Firstly you need a saddle that is going to fit the horse otherwise if its pinching the horse or making it uncomfortable you will not get it showing to its best potential! Also horses under the age of 5 will be changing shape so you may have to get a saddle re-flocked etc to refit it later on! I am just saying this to help - so maybe look for something 5 and over so that you don't have the later expense of saddle fitting again! The second horse the 2year old doesn't look as strinking as the first and looks quite low in front! From what youve said you want to do i would so far say Angel over this one! Its nice that you are looking for a horse for life and you sound like an experianced rider so you will be able to teach yourself and the horse togetehr new things all the time, personnaly i think that light work at the age of 3years is ok but 2years seems very young and may course the horse to have problems with his legs, muscles later on in life! Looking at the first link - Angel she is very striking mare and will be very eye catching int he show ring. The only bad point from the ad is it saying 'make good show horse Kentucky pleasure horse' if they think its going to be a brilliant shower they wouldve just said make brilliant show horse!' But she is 3 years old good age but wil be alot of work, but she is beautiful and well proportioned! Czar is a hansom boy and say he's always in the ribbons - it would be worth asking to see these as anyone can say this! Beautifull markings! Looking at the last horse i would be concerned about its back - before its rump it looks boney and very unusual althought the horse looks nice and in good condition i definatly wouldnt say it was for showing prospect. Overall i hope my comments have helped and think that Angel is the most striking mare i have seen for a while! Good luck!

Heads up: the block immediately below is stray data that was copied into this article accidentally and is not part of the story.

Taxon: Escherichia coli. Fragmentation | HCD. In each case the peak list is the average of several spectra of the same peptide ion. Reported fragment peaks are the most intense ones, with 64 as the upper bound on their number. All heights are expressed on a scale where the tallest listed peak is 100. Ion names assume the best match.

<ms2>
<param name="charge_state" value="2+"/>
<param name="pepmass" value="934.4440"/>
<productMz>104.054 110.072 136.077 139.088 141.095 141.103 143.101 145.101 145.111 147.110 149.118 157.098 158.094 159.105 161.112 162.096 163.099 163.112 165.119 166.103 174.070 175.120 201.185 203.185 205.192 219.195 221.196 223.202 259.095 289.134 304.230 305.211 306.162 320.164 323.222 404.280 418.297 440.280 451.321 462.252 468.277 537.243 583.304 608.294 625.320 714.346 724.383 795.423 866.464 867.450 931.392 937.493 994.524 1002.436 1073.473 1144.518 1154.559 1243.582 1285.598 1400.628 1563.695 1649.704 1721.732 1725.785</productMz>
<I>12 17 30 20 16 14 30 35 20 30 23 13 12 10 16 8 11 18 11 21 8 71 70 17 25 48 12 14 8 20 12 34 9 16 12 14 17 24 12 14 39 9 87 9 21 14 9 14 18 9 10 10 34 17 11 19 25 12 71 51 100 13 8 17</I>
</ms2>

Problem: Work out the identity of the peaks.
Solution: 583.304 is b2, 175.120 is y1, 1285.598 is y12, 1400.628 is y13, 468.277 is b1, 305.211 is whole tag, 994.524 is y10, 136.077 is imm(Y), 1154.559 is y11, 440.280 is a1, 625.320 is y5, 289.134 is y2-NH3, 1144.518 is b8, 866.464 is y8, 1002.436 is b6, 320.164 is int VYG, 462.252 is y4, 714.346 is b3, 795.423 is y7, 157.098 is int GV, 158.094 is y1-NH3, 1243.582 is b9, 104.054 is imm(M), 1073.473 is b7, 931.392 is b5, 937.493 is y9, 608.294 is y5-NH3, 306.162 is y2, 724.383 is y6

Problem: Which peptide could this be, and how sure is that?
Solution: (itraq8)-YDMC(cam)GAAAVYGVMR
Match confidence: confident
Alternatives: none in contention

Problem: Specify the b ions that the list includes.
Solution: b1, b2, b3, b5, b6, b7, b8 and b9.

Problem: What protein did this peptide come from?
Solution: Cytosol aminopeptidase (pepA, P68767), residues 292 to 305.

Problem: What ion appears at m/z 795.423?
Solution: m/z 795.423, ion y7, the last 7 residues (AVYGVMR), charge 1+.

Personally, I wouldn't buy anything younger than 4 for your starting horse. They can be a lot of work, especially if green, and may not do so well in the showing areas you are considering without a sufficient amount of training :/ -not saying this is true for all, some are phenominal right off the bat regardless of age, but again, some aren't.- I'm in So. Cal, but my suggestion would be to check your local Horse Trader--you should be able to pick it up at a local feed or tack store, etc. Maybe check on the net. I know a lot of people acclaim dreamhorse.com, though I personally have no experience with it. Both Qaurters and Arabs are wonderful breeds. Overall, I think you have the right plan. Winning prize money and doing odd jobs, etc. is a great way to earn up enough cash for a good, reliable, and comfy all-purpose, or h/j english that should work for you and your horse. I would definantly take the offer on the western for now to help yourself get to that english :) I personally, out of the horses you provided, like all of them but the two year old. The only reason I don't like the two year old is because it's two, and already being ridden. This usually causes joint problems in a horse that could surface later and cause horrible damage, and cost you a pretty penny. It's an adorable horse, very pretty, and a decent price, but too young to be under saddle--it makes me worry about its soundness later on, which is something you have to consider with a young horse and what you are asking it to do depending on it's age. The first hore, the 3 year old, is pretty, but she hasn't been started yet. Are you prepared to break and show-train your own horse? And if not, are you prepared to pay the money for someone else to do it for you? She's a gorgeous little filly, but she looks too pricey and time consuming I would think. I really love the little Araloosa. He's a cutie. But again, not fully trained, and green, and like the Arabian, he's only had in-hand show experience, meaning no ridden classes. He's older, and he's a gelding, which are pluses in my book. He looks like he'd have the best potential. Personally, I would look for a horse between 5 and 8 years of age that has already had a little bit of show experience in western, english. Jumpers would be a plus, but not required (it's simple to teach the horse, and with some lessons for the two of you, it should turn out smoothly). A gentle, yet firm ride would be a catch--something that challenges you to do better, but that you will have fun riding and working with. I don't show with my gelding, but he was just what I was looking for considering what I want to do with him. I bought him as 8y/o, with a little bit of re-training (he's an ex-racer), and he's been absolutely perfect for me. I trained him to jump myself, but don't do h/j for anything but fun. He rides both western and english, and aside from a little bit of pace-trouble, he'd probably fair decently enough in a simple pleasure class. I think you've got your criteria down, and your plans are secure. You shouldn't have too much trouble finding the right horse I don't think :) Just keep looking and remember that younger isn't always better. Also keep an eye out for old injuries, and bad habbits, etc. Take your experience and budget into consideration with every horse you look at. And never forget to ride it before you buy it and get a vet check too :) Good luck! Hope you find exactly what you're looking for^^